This Week's Must Read

Planning for retirement can be stressful, but breaking it down to these five elements can help. If you want your nest egg to be robust when you’re ready to retire, you have to take care of it now. That means careful investing and saving. You can’t just go out there and wing it.

Here are five things to consider as you build and manage your wealth.

1. Reduce your risk.
If you lose 10% of your savings when you’re young — say, $1,000 of your $10,000 — it’s a blow. If you lose 10% of the $1 million you have saved for retirement at 65, it will feel like a knockout punch. Know your time horizon and how much risk you can tolerate. Your portfolio will thank you.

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Fanny Handel, a retiree in Queens, N.Y., was stunned to receive a notice in 2015 telling her she owed $92,000 in taxes on her traditional individual retirement account. Like many Americans, she thought the account was tax-free.

But she was wrong. It is entirely possible to owe annual tax on a tax-deferred traditional IRA or tax-free Roth IRA, even on an allowed investment..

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These days, investors can track at any moment how the market’s daily ups and downs are affecting their wealth.  Even investors with multiple investment accounts spread across different firms can calculate changes in their net worth in real time, thanks to websites and apps that do all of the work for them. One might think that having all of this information would make people more financially savvy, especially when it comes to saving for retirement. New research, however, suggests that for many people, it may be the opposite.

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If you are one of the millions of Americans with a retirement-savings account, three of the most important letters in your financial life might be these: RMD.  They stand for required minimum distribution, which is something that the nation’s baby boomers now need to grapple with for the first time. It refers to an annual payout that savers must take from their retirement kitty at a certain point, as required by law.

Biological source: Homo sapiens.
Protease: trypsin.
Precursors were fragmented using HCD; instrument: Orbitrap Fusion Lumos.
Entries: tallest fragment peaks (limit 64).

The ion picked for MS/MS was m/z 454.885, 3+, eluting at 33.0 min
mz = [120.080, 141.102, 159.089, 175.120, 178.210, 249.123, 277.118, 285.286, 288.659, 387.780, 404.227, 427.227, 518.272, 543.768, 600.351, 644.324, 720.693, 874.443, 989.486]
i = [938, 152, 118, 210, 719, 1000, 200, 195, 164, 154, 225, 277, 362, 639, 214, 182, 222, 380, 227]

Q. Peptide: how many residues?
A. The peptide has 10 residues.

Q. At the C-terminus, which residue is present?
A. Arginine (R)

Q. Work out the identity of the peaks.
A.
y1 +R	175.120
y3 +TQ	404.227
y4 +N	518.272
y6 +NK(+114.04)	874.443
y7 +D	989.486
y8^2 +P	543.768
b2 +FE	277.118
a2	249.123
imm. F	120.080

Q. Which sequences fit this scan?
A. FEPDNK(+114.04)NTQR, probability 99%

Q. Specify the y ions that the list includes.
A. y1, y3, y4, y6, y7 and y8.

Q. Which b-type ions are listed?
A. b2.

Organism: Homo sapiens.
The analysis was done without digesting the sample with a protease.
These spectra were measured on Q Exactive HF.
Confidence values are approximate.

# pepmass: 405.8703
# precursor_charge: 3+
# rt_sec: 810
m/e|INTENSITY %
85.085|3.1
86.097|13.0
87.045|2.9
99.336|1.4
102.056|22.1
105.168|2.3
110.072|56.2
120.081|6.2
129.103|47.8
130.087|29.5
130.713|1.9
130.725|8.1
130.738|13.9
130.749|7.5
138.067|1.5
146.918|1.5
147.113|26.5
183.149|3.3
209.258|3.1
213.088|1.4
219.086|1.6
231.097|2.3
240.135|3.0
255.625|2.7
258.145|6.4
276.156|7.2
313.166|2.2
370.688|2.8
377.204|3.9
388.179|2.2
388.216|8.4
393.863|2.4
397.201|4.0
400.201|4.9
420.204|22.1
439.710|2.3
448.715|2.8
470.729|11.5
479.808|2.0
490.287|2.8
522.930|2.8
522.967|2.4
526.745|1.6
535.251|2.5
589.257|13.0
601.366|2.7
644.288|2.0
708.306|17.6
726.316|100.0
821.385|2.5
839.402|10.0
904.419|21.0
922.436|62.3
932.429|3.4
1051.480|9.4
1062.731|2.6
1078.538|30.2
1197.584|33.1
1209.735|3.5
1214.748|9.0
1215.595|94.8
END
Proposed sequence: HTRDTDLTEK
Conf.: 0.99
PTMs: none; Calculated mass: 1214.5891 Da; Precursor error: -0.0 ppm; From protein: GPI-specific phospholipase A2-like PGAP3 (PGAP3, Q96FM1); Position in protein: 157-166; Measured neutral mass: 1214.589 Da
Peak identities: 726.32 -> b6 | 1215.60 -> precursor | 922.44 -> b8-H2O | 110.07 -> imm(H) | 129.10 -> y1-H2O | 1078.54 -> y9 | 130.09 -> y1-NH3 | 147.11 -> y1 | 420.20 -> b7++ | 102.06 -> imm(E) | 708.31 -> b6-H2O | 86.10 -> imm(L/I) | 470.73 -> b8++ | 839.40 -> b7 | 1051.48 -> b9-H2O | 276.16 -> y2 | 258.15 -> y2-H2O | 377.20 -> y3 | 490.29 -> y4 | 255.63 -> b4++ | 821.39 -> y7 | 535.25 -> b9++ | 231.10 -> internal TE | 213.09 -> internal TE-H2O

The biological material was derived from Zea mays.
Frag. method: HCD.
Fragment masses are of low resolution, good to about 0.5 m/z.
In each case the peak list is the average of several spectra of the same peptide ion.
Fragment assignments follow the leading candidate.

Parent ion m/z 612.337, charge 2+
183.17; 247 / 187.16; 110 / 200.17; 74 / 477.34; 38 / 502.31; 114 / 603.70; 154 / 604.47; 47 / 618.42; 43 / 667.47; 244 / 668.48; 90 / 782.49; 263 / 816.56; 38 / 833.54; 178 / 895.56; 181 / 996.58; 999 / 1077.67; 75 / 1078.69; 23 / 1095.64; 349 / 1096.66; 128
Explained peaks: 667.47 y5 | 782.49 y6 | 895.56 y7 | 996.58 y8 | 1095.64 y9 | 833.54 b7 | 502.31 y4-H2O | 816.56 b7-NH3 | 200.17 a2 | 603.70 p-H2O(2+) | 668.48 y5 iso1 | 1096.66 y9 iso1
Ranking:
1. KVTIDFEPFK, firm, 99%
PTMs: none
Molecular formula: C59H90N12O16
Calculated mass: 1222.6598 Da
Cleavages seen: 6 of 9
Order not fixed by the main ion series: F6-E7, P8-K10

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Required minimum distributions first. Taxable accounts next, followed by traditional IRAs and 401(k)s. Roth IRAs and 401(k)s last.  That’s the standard sequence for tax-efficient portfolio draw down during retirement. The overarching thesis is to be sure to tap those accounts where you’ll face a tax penalty for not doing so (RMDs) while hanging on to the benefits of tax-sheltered vehicles for as long as possible. Because Roth assets enjoy the biggest tax benefits–tax-free compounding and withdrawals–and are also the most advantageous for heirs to receive upon your death, they generally go last in the withdrawal-sequencing queue.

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Under the original rules for Social Security, workers became eligible for a benefit upon reaching their full retirement age of 65, with a slight increase in benefits if the worker delayed until as late as age 70. However, full retirement age itself has always been a moving target. It was pushed from 65 to 67 in 1983, and Congress frequently raises the specter of pushing it even later — which, if acted on, could diminish the utility of a retiree delaying his/her Social Security disbursal. What follows is a look into how to navigate the knowns, and unknowns, of Social Security payouts.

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Have questions?  We can help!  Contact us at 407-869-9800 or click here to send us your request.